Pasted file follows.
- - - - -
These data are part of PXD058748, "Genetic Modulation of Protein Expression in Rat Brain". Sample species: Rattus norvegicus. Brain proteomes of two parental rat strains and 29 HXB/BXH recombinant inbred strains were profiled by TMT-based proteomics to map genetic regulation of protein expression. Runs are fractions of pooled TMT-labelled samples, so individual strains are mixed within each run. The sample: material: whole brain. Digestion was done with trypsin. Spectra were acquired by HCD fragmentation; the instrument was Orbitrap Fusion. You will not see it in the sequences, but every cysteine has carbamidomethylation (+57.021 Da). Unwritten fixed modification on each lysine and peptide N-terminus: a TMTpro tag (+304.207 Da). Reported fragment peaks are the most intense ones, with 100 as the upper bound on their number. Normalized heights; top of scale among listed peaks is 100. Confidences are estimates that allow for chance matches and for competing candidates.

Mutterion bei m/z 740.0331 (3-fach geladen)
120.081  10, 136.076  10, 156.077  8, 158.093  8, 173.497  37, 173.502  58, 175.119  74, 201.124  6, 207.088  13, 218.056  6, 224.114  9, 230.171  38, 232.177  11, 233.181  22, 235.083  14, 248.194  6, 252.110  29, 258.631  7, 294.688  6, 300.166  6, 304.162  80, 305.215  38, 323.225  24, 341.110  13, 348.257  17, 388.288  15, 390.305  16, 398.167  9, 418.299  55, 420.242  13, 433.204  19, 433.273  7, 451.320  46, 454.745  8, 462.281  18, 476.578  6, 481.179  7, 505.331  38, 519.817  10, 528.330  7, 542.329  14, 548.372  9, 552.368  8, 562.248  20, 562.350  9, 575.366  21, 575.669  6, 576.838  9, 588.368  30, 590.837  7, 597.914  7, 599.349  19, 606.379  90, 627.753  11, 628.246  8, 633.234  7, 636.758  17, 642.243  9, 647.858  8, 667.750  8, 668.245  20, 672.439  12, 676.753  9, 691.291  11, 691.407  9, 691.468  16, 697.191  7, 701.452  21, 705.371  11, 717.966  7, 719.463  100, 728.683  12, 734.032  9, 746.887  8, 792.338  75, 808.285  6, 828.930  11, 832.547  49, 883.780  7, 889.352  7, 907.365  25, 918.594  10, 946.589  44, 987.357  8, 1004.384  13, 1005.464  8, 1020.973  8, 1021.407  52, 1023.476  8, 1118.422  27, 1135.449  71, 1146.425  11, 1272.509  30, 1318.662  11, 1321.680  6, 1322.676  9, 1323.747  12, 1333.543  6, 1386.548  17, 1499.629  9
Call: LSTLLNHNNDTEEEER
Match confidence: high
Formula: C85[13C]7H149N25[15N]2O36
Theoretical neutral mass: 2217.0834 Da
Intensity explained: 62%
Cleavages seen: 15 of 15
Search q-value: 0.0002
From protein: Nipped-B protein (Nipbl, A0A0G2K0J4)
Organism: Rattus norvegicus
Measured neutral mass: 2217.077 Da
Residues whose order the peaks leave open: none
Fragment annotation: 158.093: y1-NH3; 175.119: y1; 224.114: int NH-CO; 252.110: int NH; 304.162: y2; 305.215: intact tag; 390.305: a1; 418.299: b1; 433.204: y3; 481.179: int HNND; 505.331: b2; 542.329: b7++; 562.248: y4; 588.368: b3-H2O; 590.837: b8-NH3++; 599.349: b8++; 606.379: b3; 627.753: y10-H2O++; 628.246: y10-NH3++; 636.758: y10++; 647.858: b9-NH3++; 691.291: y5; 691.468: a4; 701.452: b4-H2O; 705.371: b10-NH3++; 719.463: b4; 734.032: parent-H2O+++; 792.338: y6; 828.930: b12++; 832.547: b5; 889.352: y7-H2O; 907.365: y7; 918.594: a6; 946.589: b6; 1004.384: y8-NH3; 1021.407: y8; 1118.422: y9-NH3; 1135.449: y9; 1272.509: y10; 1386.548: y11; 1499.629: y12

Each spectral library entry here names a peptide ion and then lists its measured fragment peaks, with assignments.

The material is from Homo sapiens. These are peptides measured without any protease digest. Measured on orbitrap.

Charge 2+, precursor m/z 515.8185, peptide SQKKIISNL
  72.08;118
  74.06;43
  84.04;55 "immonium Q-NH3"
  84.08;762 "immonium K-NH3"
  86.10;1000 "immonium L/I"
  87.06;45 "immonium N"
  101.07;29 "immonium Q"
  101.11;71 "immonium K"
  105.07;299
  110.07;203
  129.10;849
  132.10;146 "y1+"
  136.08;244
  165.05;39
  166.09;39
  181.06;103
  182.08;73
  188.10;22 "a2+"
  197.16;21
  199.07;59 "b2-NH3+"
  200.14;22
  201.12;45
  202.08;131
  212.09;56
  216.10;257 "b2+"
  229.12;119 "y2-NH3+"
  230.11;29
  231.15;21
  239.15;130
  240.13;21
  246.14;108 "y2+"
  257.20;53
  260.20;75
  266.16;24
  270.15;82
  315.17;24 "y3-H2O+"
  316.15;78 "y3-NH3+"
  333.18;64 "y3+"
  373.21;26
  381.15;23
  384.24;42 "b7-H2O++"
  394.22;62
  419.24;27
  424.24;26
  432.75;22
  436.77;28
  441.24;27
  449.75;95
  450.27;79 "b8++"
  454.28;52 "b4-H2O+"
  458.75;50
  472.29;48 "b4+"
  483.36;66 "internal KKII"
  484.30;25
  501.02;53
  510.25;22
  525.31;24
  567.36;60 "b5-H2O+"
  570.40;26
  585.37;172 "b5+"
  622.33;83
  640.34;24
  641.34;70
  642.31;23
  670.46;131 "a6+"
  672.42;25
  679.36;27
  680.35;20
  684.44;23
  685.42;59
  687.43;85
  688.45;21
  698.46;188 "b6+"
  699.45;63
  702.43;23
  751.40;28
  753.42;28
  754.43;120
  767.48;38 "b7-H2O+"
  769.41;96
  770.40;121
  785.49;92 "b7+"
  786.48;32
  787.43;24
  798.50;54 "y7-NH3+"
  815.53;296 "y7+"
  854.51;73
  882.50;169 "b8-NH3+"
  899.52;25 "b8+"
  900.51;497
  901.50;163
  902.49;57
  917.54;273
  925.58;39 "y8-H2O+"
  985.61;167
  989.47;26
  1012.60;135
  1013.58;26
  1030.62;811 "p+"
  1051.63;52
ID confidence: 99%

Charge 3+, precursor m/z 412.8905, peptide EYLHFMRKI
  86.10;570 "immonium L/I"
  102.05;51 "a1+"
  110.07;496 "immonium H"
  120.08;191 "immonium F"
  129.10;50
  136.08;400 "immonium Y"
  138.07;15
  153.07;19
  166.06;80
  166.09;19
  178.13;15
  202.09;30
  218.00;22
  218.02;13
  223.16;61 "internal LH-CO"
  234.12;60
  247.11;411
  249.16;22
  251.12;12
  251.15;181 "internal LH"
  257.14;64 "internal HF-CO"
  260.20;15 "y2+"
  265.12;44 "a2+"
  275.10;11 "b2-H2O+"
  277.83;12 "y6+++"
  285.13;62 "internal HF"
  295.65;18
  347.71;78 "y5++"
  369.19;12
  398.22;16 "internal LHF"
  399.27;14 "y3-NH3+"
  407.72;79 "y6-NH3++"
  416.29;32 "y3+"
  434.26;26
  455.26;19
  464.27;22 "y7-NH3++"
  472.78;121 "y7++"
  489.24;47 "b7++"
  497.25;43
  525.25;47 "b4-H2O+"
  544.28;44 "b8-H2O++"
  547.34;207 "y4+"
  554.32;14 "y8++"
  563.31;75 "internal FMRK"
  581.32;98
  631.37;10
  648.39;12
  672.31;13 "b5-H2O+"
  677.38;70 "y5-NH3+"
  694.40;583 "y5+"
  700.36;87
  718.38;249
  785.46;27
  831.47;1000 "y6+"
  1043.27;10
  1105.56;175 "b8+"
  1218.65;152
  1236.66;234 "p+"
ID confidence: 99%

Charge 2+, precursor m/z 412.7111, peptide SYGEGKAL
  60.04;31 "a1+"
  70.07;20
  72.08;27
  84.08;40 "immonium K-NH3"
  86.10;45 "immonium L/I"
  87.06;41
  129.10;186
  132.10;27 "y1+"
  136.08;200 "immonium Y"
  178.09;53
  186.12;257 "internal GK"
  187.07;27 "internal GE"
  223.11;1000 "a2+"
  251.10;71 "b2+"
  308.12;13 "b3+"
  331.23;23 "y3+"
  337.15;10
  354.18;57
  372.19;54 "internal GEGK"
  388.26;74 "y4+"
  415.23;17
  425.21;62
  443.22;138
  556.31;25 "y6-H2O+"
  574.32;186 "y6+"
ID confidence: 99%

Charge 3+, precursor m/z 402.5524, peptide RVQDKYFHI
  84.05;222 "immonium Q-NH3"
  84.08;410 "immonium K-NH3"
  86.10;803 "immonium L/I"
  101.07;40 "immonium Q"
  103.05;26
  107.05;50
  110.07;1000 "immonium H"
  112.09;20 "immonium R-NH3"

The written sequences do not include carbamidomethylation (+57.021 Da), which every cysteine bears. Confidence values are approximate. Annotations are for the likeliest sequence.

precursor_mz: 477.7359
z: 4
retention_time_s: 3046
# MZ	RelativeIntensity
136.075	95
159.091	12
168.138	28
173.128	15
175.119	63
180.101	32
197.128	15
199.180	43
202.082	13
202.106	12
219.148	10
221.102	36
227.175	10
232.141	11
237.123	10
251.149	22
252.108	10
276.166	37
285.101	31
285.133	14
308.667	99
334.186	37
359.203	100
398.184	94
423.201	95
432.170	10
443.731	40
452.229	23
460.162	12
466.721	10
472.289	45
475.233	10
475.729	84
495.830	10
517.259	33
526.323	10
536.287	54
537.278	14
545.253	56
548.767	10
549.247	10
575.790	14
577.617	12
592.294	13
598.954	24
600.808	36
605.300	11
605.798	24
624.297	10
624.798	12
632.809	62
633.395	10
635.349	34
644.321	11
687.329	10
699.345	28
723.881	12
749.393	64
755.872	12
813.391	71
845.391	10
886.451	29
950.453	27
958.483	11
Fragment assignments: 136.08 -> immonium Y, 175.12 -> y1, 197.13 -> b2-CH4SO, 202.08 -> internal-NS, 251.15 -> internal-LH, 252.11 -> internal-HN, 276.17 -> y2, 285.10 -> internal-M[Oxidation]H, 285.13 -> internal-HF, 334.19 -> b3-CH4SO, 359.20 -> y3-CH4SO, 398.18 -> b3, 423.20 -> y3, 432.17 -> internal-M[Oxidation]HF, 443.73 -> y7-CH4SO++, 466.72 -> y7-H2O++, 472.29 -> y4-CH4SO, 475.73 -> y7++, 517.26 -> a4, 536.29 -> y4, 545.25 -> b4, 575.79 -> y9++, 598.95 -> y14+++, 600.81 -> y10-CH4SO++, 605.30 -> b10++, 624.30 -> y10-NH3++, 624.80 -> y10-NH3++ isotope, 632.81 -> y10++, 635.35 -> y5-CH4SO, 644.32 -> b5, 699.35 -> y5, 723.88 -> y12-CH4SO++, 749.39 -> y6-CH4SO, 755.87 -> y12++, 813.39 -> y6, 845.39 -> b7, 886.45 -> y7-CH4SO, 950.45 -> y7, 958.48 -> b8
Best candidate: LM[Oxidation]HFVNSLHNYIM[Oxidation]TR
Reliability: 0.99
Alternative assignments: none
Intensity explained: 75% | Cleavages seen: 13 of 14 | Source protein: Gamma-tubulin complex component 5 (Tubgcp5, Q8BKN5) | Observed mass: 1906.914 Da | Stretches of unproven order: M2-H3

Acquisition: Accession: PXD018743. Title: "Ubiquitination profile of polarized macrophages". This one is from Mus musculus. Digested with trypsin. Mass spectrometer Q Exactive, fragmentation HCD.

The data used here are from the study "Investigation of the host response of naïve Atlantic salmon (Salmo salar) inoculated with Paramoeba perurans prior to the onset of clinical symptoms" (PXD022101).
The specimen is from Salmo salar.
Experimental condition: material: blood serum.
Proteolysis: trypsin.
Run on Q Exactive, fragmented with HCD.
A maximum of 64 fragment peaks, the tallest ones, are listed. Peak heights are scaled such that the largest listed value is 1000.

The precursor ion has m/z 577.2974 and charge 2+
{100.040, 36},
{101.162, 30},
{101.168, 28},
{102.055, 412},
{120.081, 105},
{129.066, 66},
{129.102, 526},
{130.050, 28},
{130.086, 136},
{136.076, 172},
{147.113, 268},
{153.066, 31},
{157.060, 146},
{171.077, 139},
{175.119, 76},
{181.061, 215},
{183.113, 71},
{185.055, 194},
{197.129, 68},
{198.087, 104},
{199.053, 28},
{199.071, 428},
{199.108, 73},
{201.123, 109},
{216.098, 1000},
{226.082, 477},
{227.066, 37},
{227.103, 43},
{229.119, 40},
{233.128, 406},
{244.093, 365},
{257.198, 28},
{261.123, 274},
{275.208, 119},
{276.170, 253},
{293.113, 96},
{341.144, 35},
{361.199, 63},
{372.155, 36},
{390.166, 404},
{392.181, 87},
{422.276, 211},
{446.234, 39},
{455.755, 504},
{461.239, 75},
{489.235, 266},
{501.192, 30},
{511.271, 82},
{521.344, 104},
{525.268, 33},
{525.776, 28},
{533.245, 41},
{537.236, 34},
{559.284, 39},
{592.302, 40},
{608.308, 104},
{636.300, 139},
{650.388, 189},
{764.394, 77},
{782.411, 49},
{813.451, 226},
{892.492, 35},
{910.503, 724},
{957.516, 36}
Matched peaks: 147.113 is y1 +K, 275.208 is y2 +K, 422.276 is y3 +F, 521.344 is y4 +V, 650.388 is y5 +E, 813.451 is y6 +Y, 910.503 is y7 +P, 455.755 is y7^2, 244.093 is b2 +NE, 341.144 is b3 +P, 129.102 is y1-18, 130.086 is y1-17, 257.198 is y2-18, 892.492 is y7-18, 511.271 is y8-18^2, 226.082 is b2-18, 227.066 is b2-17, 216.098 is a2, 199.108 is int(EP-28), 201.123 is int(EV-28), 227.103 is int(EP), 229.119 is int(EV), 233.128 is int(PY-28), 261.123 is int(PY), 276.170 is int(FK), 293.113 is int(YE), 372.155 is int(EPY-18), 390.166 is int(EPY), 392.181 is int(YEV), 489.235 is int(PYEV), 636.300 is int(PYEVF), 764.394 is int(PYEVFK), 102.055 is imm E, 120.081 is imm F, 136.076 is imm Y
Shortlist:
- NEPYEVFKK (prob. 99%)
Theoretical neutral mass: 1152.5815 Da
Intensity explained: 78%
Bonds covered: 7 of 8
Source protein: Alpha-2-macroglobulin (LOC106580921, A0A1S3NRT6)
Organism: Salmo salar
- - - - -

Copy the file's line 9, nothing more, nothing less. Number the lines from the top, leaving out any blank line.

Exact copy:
Cleavages seen: 15 of 15